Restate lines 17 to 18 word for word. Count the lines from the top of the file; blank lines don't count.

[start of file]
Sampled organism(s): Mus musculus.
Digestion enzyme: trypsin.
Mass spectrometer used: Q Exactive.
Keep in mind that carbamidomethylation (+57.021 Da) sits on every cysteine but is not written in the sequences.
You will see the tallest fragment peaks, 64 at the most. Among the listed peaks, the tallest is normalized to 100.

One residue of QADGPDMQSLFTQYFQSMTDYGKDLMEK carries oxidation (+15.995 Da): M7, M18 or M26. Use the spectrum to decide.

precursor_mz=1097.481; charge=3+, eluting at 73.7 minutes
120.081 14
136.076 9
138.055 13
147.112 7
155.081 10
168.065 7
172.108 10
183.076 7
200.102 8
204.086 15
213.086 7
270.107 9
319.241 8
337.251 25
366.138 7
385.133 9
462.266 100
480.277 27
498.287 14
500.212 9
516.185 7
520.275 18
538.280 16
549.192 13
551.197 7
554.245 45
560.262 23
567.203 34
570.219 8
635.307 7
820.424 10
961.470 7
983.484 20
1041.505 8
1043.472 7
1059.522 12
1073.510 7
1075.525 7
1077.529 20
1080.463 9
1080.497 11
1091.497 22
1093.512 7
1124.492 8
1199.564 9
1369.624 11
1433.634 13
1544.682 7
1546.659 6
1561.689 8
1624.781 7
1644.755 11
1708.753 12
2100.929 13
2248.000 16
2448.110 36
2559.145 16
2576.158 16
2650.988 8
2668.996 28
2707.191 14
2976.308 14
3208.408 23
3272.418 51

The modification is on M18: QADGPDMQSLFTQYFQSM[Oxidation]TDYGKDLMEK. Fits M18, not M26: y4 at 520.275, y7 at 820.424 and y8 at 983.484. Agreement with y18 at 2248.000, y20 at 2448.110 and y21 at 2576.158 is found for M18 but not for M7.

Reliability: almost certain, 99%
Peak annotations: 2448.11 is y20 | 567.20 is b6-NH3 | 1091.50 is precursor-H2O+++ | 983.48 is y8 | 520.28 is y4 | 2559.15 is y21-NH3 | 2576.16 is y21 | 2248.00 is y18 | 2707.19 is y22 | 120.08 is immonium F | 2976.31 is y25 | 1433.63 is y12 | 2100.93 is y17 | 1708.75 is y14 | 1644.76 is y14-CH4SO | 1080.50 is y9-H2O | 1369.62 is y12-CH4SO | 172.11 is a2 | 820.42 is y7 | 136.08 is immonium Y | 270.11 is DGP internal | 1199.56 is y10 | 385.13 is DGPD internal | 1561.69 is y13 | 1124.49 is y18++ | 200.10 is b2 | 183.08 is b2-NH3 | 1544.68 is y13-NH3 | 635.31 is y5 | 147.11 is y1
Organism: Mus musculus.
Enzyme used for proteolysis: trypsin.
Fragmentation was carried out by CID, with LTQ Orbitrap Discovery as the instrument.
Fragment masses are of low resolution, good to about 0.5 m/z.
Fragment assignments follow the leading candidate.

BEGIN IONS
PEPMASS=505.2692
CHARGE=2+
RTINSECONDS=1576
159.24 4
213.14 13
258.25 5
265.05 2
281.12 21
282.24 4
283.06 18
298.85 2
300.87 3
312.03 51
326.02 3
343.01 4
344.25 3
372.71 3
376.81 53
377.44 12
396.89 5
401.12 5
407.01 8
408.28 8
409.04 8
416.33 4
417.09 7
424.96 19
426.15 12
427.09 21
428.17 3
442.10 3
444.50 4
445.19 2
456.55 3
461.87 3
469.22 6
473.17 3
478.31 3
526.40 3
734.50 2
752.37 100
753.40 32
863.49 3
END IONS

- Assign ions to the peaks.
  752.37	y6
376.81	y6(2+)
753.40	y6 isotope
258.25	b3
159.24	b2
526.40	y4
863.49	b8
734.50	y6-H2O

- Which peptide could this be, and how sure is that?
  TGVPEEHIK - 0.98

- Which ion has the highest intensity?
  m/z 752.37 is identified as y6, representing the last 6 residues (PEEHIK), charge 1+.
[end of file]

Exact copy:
204.086 15
213.086 7